The inaugural Days Between Festival, celebrating the legacy of late-Grateful Dead patriarch Jerry Garcia and the musical score he left embedded in our soul, was upbeat and a resounding success in northern Mendocino County, California on August 6 and 7, even amidst the rage of north-state wildfires and Covid-19 pandemic 2.0. Proof of vaccination or a negative, very-recent Covid test were required for entry.
According to Full Moonalice legend, these are scary times. The pandemic has killed more than 100,000 people. More than 40 million people have filed for unemployment insurance. Thousands are in the streets every night protesting police brutality and discriminatory practices. Meanwhile, the man in the White House makes it all worse.
Those familiar with the phenomenal exploratory bands Phil Lesh & Friends, Moonalice, and David Nelson Band are likely familiar with guitar virtuoso Barry Sless. His Pedal Steel guitar has transformed beloved Grateful Dead classics such as “Box of Rain,” “Peggy O,” “Pride of Cucamonga,” and “Cumberland Blues” into full-fledged country-rock bliss that Jerry Garcia is no doubt smiling down on.
Moonalice Adds To The Family: Special Guests T Sisters & The New Chambers Brothers Join The Lineup For Their Upcoming 2019 Tour
Since 2007 Moonalice has been doing things their way...creating original art by well-known artists, graciously given to every attendee at each show, broadcasting live in HD every night they are on the road, immediately archiving each set for download and of course including everyone along the way as part of the Moonalice experience.
The 12th incarnation of the Petaluma Music Festival, proceeds of which are allocated to local public school’s music programs, packed a potent punch on August 3. This year’s all-Bay-Area-band fest’s pleasing musical patchwork, which fueled lively dancing, swaying and foot-tapping, was led by prominent rock ‘n’ jam bands ALO, David Nelson Band, The Mother Hips, Hot Buttered Rum, Blame Sally, New Monsoon, and Royal Jelly Live.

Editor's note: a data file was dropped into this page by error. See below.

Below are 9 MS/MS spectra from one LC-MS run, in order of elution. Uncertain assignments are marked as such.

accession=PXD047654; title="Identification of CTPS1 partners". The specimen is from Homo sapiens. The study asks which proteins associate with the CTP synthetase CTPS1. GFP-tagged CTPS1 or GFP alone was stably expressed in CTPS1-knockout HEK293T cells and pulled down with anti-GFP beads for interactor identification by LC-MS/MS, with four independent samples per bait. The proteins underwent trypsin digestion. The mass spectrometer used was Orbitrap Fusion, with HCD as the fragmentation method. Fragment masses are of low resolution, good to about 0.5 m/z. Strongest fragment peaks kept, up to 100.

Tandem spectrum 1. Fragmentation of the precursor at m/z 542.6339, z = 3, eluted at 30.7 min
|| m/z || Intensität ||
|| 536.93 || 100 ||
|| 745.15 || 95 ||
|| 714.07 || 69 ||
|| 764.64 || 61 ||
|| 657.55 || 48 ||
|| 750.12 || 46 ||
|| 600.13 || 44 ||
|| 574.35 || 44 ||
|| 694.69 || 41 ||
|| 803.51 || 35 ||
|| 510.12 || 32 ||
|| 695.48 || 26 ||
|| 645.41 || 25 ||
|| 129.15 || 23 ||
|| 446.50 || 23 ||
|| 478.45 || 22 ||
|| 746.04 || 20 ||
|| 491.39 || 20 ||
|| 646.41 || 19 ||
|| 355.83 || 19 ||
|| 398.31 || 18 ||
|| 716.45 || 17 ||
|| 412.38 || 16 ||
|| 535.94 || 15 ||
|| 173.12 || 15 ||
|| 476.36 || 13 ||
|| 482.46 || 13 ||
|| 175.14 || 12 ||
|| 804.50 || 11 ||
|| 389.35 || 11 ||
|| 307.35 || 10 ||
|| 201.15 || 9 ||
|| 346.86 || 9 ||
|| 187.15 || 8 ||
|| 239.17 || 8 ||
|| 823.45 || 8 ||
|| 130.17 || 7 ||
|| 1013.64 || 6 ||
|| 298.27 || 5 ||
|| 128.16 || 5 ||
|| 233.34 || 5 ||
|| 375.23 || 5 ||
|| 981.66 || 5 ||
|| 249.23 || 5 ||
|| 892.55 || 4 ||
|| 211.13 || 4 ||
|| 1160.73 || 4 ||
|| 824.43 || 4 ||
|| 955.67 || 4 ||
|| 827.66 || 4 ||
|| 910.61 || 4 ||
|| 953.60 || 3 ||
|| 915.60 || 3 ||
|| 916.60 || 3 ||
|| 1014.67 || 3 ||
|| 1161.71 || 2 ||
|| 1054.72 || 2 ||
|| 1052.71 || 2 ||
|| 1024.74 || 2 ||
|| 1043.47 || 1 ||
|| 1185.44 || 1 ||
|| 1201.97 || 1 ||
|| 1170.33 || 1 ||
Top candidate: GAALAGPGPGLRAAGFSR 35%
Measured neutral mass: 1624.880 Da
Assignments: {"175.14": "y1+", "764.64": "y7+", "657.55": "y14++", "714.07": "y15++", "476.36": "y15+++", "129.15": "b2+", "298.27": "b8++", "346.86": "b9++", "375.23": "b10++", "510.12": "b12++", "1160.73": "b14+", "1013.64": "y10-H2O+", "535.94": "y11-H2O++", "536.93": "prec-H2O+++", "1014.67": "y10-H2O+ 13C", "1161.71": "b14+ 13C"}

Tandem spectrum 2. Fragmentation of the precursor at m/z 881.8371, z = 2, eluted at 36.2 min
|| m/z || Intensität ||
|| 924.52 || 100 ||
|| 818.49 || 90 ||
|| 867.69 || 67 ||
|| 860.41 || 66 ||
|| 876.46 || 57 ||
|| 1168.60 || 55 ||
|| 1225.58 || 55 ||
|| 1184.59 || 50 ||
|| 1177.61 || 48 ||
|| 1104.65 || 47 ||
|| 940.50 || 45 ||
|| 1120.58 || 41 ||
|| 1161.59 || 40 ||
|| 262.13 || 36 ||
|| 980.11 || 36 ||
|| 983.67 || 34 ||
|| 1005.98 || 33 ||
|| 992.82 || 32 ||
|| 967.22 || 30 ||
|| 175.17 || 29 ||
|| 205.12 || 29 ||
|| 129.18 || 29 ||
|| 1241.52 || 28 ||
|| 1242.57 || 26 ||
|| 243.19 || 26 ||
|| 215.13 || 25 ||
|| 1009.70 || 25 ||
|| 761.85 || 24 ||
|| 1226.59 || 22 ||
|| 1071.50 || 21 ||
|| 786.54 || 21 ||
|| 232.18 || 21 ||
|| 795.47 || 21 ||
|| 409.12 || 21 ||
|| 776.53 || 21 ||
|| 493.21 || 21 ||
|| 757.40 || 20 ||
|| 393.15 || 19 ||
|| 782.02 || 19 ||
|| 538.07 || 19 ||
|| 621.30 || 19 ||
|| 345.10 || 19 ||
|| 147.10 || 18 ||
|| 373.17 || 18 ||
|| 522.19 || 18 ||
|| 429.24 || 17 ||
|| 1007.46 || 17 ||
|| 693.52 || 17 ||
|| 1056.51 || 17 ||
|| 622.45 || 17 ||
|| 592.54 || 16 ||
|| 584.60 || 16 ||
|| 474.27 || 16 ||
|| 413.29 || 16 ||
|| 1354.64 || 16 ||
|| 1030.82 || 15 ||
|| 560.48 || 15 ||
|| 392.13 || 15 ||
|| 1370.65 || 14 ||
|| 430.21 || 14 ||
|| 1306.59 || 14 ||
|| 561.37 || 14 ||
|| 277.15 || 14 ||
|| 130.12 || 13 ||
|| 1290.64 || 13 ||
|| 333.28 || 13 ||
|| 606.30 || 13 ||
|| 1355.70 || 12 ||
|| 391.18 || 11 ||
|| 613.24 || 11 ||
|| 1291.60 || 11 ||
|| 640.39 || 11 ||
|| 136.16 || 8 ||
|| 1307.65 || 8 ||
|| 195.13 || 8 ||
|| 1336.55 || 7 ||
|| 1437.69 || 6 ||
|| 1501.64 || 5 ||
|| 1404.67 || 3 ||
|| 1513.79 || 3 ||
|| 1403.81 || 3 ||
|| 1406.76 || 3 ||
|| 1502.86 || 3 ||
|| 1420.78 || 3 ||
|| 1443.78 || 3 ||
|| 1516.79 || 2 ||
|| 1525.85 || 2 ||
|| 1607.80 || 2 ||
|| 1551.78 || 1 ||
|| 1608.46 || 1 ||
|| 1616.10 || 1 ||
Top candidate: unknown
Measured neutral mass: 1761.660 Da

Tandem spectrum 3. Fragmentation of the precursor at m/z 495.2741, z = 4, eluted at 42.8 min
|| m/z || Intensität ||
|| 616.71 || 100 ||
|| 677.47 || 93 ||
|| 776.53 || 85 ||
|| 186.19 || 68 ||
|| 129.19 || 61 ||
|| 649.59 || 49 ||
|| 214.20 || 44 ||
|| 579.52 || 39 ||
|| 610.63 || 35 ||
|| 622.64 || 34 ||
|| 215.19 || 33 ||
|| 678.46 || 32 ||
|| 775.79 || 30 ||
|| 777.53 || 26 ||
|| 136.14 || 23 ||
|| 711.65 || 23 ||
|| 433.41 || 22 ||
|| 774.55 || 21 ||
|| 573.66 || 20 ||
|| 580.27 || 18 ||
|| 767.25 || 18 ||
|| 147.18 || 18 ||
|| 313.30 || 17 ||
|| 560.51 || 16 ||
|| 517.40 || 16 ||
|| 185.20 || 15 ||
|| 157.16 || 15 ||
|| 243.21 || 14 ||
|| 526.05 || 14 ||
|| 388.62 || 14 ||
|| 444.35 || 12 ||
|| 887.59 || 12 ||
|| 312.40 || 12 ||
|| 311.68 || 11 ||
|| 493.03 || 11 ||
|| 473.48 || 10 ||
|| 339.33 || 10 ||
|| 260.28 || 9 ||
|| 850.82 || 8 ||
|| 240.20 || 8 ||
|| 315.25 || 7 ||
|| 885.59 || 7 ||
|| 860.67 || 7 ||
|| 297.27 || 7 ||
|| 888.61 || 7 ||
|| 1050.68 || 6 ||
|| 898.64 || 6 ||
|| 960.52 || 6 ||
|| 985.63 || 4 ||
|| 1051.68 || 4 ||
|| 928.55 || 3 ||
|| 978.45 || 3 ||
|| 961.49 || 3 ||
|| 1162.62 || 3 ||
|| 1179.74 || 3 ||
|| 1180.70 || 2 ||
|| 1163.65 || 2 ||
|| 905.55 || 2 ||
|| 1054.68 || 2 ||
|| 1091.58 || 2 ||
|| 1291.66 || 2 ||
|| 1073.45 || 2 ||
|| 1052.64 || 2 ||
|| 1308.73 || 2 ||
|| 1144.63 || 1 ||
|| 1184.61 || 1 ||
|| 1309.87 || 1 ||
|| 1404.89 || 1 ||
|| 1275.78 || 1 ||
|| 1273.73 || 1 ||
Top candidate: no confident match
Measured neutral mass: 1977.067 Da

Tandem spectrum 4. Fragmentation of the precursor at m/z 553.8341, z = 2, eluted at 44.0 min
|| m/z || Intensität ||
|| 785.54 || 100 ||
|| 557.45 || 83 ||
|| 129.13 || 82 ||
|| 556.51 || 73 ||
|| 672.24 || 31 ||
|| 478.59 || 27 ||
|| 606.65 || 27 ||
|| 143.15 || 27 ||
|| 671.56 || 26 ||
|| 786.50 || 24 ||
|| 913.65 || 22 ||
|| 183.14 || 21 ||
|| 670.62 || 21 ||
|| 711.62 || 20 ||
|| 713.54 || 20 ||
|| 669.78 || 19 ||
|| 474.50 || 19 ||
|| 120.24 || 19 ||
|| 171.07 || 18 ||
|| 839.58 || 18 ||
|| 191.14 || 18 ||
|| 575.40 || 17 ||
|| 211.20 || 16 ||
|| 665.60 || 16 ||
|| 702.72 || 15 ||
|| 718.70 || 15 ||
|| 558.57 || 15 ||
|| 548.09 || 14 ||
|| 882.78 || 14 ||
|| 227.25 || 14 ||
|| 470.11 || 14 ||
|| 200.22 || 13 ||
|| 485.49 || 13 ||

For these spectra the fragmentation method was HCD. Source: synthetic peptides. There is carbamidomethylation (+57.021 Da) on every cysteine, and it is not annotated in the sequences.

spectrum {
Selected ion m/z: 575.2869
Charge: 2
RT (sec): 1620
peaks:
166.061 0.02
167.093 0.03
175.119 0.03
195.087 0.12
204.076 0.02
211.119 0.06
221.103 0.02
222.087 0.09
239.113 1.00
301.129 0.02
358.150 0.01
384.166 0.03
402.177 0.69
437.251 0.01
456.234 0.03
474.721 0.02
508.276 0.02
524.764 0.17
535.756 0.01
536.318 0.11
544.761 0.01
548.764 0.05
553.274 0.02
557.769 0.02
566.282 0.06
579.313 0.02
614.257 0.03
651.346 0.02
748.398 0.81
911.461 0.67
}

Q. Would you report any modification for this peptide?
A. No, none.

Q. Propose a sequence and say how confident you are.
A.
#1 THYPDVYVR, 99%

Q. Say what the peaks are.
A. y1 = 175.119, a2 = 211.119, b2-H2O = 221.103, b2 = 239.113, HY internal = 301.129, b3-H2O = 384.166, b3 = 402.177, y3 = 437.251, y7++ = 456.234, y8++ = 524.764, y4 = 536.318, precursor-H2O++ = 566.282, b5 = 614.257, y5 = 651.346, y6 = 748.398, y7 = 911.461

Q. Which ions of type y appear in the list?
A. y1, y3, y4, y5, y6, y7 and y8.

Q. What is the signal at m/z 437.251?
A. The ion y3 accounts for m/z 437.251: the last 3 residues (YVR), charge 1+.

Something really remarkable happened at the Fare Thee Well shows in 2015. Instead of being a goodbye, it was a re-ignition, a passing of the torch in some ways. Although Jerry was always quick to point out that it was Dead Heads who created themselves, the phenomenon of Dead Head-ism was focused on the band for the first 30 years. And it was fairly fractured for the next twenty, with some liking some iterations, and others, not. And the musicians aren’t done, whether it’s Dead & Co. or Phil and Bobby’s recent duo, or the future outings of Billy and Mickey.
While many use music as a vessel for escaping the current and indulging in the nostalgia of blissful memories past, it can also serve as a powerful tool for inspiring social change. Rock’n’Roll concerts have always been a gathering place that additionally promoted social justice, educated about changes in our environment, and offered information on important political issues. While some bands kept the music separate from their personal views and ethics, the rock concert has always broadly been a place to promote social awareness.
Thursday, November 3, 2016
Doors: 7:00pm Show: 8:00pm
In the midst of the “Fare Thee Well: Celebrating 50 Years of Grateful Dead”, Grateful Web talks to Roger McNamee of Moonalice. McNamee shares candidly Moonalice music, technology, their philosophy and vehement choice to live and play by their own credo -- perhaps similar to that of the Grateful Dead – to thrive – and have fun -- in today’s music industry.
GW: Hello Roger. Where are you at?